The Game of Love + Death

Zoe N. | September 18, 2015 | Review

The Game of Love + Death

The Game of Love and Death

by Martha Brockenbrough

Genre: YA Fantasy, YA Romance
Published: April 28th 2015
by Scholastic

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Summary:

Antony & Cleopatra. Helen of Troy & Paris. Romeo & Juliet. And now...Henry & Flora.

For centuries Love and Death have chosen their players. They have set the rules, rolled the dice, and kept close, ready to influence, angling for supremacy. And Death has always won. Always. Could there ever be one time, one place, one pair whose love would truly tip the balance?

The players have been chosen. The dice have been rolled. But when human beings make moves of their own, what happens next is anyone’s guess.

Review:

Combine the well-researched historical settings of Elizabeth Wein, the stunning and unique narration of The Book Thief and the exquisite writing of Nova Ren Suma and you’ll be somewhere in the ballpark of what to expect of Martha Brockenbrough’s second novel. The Game of Love and Death is a whimsical love story with extremely clever personification and intelligent narration.

Someday, everyone you love will die. Everything you love will crumble to ruin. This is the price of life. This is the price of love. It is the only ending for every true story.

Love and Death have a deal. Every century, they choose two very special children. If, once the children turn teenagers, they fall in love, Love wins the game and the teens survive. If the teens fail to fall in love, Death wins and they die.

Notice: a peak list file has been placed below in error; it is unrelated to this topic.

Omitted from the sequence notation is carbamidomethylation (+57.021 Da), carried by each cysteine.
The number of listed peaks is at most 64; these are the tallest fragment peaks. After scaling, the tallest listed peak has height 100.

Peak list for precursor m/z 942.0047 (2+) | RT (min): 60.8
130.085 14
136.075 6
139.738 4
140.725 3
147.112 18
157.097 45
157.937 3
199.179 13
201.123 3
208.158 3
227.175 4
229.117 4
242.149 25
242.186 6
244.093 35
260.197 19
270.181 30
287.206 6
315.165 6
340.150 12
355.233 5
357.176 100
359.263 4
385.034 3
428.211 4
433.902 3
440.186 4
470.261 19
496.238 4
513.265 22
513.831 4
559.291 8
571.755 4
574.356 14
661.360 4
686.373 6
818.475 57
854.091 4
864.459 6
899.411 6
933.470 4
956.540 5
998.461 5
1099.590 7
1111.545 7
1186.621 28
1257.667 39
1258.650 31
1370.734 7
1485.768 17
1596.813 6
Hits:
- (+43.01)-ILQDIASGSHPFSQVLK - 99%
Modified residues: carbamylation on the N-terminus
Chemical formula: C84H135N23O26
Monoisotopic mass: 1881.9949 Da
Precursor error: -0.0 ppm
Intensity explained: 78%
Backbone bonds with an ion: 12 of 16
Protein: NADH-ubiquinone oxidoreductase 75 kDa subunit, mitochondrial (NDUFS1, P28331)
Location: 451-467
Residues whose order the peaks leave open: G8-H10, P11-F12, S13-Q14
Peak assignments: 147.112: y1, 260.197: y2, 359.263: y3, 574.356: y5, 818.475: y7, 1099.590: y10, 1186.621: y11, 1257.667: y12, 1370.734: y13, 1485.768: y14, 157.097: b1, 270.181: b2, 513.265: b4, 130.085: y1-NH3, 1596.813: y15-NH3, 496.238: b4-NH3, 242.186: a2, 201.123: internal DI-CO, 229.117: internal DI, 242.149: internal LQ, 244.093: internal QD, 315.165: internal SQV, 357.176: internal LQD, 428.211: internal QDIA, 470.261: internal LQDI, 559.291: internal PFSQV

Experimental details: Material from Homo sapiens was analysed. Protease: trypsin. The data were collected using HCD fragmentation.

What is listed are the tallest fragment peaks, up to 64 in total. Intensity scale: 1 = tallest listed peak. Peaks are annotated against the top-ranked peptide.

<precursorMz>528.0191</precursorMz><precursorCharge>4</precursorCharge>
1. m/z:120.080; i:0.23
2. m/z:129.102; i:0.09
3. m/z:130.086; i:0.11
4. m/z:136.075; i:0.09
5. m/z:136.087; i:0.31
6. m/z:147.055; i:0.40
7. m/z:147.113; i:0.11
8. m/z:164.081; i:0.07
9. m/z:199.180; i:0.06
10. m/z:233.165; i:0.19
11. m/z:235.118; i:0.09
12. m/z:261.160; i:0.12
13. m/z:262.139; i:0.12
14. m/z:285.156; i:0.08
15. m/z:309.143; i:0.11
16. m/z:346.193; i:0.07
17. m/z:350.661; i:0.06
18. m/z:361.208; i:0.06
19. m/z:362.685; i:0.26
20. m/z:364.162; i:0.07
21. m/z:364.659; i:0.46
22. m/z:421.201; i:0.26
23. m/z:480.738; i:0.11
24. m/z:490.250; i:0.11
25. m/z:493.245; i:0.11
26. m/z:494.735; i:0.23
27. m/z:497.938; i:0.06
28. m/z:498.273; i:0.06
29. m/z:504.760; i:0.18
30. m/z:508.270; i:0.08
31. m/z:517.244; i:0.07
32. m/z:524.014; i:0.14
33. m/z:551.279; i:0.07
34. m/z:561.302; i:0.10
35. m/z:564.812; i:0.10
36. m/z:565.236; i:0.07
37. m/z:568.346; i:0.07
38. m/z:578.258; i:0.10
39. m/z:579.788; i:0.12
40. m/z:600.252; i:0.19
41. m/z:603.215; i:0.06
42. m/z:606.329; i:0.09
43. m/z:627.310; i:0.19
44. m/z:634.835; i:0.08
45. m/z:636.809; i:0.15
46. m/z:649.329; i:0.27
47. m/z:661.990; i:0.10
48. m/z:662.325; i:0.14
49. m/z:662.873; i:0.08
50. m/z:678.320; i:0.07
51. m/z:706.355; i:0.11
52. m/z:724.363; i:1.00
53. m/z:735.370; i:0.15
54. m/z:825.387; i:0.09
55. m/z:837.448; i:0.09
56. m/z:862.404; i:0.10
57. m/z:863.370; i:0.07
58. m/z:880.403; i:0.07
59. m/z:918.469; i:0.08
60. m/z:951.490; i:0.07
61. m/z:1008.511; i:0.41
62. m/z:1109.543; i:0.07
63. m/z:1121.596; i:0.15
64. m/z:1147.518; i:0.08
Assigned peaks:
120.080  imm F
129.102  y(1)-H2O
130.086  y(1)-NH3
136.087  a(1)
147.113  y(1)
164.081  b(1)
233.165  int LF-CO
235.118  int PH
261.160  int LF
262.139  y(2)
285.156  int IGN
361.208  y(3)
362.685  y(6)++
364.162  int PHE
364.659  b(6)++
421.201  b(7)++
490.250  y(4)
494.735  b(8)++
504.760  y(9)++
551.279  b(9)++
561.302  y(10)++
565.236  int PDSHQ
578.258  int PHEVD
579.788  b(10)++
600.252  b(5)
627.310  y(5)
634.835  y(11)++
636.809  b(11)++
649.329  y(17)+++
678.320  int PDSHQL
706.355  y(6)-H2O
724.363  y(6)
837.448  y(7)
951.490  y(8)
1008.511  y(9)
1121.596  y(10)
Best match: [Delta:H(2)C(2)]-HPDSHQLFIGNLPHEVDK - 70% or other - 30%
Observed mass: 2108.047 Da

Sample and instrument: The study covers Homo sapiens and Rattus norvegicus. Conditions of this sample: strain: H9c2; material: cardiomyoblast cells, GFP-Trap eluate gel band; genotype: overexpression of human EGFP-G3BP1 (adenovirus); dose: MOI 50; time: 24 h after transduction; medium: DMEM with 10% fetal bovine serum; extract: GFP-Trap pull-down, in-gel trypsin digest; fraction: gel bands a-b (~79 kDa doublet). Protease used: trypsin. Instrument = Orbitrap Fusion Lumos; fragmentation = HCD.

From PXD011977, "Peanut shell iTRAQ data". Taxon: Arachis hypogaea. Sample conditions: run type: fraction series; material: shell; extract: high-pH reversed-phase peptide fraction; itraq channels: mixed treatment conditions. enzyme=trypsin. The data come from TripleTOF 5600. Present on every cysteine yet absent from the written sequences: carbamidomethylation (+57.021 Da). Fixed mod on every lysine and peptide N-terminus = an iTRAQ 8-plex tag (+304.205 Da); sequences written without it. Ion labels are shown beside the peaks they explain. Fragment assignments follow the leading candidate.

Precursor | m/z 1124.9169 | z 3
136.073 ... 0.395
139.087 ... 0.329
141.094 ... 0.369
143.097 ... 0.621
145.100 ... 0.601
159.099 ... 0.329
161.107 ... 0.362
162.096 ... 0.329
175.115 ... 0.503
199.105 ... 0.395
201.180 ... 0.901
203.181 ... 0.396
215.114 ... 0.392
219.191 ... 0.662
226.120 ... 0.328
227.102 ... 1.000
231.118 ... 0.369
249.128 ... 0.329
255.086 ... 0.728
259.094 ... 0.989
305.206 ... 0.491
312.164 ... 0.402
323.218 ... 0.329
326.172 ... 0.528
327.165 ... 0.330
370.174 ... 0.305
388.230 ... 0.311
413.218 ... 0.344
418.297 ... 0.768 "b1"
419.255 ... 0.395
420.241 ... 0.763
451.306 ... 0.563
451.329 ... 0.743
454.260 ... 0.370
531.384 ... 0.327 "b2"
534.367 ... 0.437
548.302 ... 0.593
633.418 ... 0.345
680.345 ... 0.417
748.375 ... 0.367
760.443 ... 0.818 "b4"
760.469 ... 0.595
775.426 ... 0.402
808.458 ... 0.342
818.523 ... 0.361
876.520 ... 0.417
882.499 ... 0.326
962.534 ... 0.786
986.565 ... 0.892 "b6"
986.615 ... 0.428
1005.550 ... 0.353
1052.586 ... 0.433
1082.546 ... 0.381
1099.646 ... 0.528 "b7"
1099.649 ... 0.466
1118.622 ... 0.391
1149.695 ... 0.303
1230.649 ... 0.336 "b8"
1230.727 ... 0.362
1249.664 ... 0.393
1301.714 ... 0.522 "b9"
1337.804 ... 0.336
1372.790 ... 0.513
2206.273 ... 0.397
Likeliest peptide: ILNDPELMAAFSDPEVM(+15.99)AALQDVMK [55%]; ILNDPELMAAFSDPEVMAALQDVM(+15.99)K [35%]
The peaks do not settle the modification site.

Antony and Cleopatra. Helen of Troy and Paris. Romeo and Juliet. Each time, Death has won. Now it’s Flora and Henry’s turn, and, this time, Love is determined to keep them alive.

Flora is an aspiring African-American pilot who dreams to follow in the footsteps of Amelia Earhart. Henry is a white boy living in the luxury of a well-to-do adoptive family. Their romance was where I was actually a bit ambivalent. I never truly felt the chemistry between them; I never saw what they saw in each other or completely understood why they liked each other so much.

The story’s strength is in the form of Love and Death.

Death is the finest teacher. The finest, and the most cruel.

Love and Death are two of the most complex and wonderfully written characters I’ve ever read about. They both have flaws and strengths, and they were written in such a realistic and intricate light. In fact, they’re written so well there are moments where it’s easy to forget they’re personified.

This is an exquisitely written story with an amazing and imaginative portrayal of Love and Death. While I wish the romance between Henry and Flora and the historical setting itself had a bit more development, I wouldn’t hesitate to recommend this.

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